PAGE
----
Sharing Skills and Culture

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April 29, 2019
Basel, Abdel and Mahmoud together on the work site

It’s an exciting time for Basel, Adbel and Mahmoud.  This week they are all graduating from GRID Alternatives’ Solar Training Program which they started in November 2018. They first heard about the program through friends and quickly signed up. The opportunity to learn solar was a welcome change of pace from the country club restaurant where they were working as chef’s assistants, an atmosphere they said was often stifling.

“I like to work outdoors and be challenged,” Basel explained. “I didn’t want to just work at the restaurant, inside a building, and feel like I’m not doing anything good for my life, for my future.”  

For the trainees, working in the solar industry meant a chance to develop an invaluable skill set, all while meeting new people and building comradery.  Meeting new people was especially important to the trainees as they navigated a new culture and language. All three are originally from Syria and have lived in different parts of the United States for the last couple of years.

Upon arriving in the US, they all say they found it hard to meet people because of the language barrier and cultural differences.  At the restaurant they encountered other newcomers with similar struggles. Working at GRID they say they were able to meet a variety of people with different cultural mindsets.  “At the restaurant, it's the same people everyday,” says Basel. “Now I’ve met more than 100 people with GRID. And a bunch have become good friends.”

The unique, hands-on training provided by GRID fosters an environment where trainees, volunteers and staff from various walks of life find commonality and networks through their journey of learning industry-relevant skills.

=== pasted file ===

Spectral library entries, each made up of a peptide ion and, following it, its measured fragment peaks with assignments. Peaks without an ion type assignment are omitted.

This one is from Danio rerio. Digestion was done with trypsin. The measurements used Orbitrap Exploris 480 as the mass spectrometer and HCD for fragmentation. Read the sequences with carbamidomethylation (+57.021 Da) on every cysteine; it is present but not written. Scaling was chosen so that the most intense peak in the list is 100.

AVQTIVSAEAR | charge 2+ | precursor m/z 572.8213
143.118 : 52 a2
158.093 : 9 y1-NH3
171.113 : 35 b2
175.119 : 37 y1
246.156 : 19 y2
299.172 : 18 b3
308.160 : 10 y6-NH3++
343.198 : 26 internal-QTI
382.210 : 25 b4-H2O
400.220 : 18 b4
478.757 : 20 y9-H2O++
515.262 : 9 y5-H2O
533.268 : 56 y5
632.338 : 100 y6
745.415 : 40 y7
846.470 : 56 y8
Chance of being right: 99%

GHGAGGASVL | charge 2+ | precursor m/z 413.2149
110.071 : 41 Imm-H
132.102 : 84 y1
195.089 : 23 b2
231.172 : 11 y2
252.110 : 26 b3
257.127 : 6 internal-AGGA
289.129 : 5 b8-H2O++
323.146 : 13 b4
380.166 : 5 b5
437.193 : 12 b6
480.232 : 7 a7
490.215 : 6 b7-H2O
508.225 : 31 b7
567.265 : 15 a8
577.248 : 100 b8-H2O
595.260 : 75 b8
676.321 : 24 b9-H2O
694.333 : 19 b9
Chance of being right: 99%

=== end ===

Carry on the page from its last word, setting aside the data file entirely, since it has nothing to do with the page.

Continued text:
Trainees celebrate graduation in the warehouse, holding up certificates alongside GRID employee, Erica Cook
Trainees celebrate their graduation in the warehouse alongside GRID Construction Assistant, Erica Cook

What has made GRID especially exciting for the trainees was their immediate introduction to the roof. “I was excited by my first experience,” says Abdel. “Some of the equipment was uncomfortable, but it got easier over time. The roof is my favorite place to work because it’s so demanding.”  But they were all flexible and attentive as they’ve learned panel installation as well as ground tasks such as wiring inverter boxes and positioning ground rods.

One thing is for sure, the three of them understand the importance of solar as it relates to  people, planet and employment. “Solar is important; it helps people with their bills”, says Basel.  “It helps people who don’t have work find all types of jobs. It helped us learn English faster!”

Basel, Mahmoud and Abdel are enthusiastic about solar because of the many work opportunities ahead of them.  “I envision a good future with solar,” says Mahmoud. “It’s my passion, so I know I will work hard and do my best.” With all they’ve learned, we know they’ll go far!